The FIG. 4 illustration of the crossover bonds 20 is conceptual or figurative in nature, rather than realistic, for it is not possible to distinguish the bonding deposits readily in a glass fiber fabric F of the sort described above, and it appears that the bonding material. tends to arrange itself between the warp and weft at the crossovers so as not to be nearly so apparent as FIG. 4 indicates.

Depositing of the bonding material selectively at the crossovers takes place as a matter of course as long as the thermoplastic strand material is associated with the warp to be bonded in a manner causing the involved warp to carry the strand material regularly to the heating element L. As the associated arrangement of the strand material results in bringing it into direct contact with the heating element L at intervals occurring more or less regularly in correspondence with the crossovers, the melting influence of the heating element L has the effect of progressively freeing a short length of the strand material as each crossover passes the heating element L, so that this free, short length tends to spring or contract or curl toward the following crossover.

Additionally, the heating element L heats the warp and weft ends of the fabric structure so as to establish melting conditions indirectly in this way, so that the total elfect on the passing fabric structure is to maintain a tendency for initial redisposition of the strand material toward the crossovers and a melting influence that allows the derived melt to flow thereat to the barrier that each crossover naturally forms. solidification of each selective deposit thus obtained takes place rapidly when the heating element L is passed so that the bonding is fully secure before take-up commences in normal course.

All that happens in the foregoing manner to effect crossover ibonding takes place without requiring any modification of normal weaving procedures, and it is to be noted further in this respect that any usual occasion for stopping the weaving operation is not at all complicated by disposition of the heating element L in contact with the involved portion of the fabric structure beyond beatup, for the main fabric structure is structurally insensitive to the heating influence while the thermoplastic strand material will essentially retain its initial character until it reaches the heating element L.

When the thermoplastic strand material is associated in the fabric in leno fashion, as in FIG. 2, each selvage warp 10' might alternatively have a strand end Woven as a doup therewith, or a single warp 10' and associated doup strand might be employed. Likewise, only one plied Warp 10" might be used in the FIG. 3 fabric form, while still obtaining crossover bonding at the selvage in accordance with the present invention. However, two warp ends 10 are preferably involved as a practical matter, particularly in scrim fabrics, to provide a margin of certainty that regular securing of the selvage will result in the course of a normally tended weaving operation.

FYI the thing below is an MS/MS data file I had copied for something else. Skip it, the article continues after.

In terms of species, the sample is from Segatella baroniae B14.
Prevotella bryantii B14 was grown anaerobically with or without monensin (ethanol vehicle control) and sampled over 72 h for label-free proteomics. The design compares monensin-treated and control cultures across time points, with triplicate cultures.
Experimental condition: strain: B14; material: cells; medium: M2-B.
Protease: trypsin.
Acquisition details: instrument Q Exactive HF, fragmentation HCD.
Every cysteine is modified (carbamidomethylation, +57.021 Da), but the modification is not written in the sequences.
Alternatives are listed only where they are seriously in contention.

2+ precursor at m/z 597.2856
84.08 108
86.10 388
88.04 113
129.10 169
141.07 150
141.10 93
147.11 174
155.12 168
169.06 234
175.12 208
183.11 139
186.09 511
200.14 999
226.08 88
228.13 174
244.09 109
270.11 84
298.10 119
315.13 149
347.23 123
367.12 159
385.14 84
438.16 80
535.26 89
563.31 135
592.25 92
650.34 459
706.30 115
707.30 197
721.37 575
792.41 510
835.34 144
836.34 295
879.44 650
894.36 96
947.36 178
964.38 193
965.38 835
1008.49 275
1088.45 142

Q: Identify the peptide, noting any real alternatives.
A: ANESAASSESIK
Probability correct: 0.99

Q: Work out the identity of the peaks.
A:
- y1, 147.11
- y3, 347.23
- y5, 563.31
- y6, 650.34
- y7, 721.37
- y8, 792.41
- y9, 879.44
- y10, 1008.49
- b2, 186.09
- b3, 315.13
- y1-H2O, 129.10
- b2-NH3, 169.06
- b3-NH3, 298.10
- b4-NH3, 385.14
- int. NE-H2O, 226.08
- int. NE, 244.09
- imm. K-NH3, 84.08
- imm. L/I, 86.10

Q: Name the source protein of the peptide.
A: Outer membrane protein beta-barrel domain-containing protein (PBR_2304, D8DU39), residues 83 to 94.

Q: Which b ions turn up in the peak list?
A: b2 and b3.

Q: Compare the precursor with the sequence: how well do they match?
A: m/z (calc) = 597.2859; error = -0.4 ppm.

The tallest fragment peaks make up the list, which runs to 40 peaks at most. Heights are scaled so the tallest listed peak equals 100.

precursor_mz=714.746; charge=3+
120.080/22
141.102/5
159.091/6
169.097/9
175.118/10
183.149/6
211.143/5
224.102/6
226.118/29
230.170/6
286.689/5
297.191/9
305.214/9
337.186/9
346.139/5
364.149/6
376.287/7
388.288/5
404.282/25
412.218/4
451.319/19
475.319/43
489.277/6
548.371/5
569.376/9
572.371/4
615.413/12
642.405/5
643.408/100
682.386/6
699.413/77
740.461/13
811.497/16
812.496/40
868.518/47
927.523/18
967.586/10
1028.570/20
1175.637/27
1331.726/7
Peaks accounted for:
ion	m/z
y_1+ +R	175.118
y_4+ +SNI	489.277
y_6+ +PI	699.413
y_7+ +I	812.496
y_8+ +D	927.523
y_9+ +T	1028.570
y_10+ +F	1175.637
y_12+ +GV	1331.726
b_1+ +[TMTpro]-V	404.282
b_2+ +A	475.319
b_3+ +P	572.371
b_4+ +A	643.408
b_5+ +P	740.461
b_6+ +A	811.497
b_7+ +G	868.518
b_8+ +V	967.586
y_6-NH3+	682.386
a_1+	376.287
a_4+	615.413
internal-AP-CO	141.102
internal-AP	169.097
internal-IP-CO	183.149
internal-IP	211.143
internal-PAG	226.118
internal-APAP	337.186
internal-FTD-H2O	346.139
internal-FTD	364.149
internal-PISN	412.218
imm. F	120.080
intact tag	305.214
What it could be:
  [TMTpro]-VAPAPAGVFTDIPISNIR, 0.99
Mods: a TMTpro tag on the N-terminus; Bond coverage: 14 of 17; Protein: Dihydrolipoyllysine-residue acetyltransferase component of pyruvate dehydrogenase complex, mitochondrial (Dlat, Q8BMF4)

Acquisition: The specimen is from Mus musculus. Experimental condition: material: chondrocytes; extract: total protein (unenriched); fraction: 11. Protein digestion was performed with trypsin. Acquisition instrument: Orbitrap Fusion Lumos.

It is additionally notable that the three-end leno arrangement of FIG. 2 tends to narrow the spacing between the involved warps 10, and a comparable narrowing results when two plied warp end 10 are employed adjacent an internal selvage spacing as in FIG. 3. It appears that such narrowing increases the stabilizing influence of the crossover bonding at the selvage. In any event, it has been found that either of the FIG. 2 or FIG. 3 arrangements allow the internal selvage spacing to be safely reduced in width considerably below the usual requirement, with a resulting advantageous reduction in the length of the protruding cut ends of the weft at the selvage after slitting.

The present invention has been described in detail above for purposes of illustration only and is not intended to be limited by this description or otherwise except as defined in the appended claims.

What is claimed is:

1. A method which comprises weaving a fabric of inorganic warp and weft having a strand of thermoplastic material associated with at least one end of said warp and then, after beating-up but before take-up, progressively melting said thermoplastic strand locally and completely as the woven fabric structure passes and thereby causing the thermoplastic material to move toward the adjacent crossover for selectively depositing a bond derived from the thermoplastic material of said strand to secure said associated warp end at each weft crossover.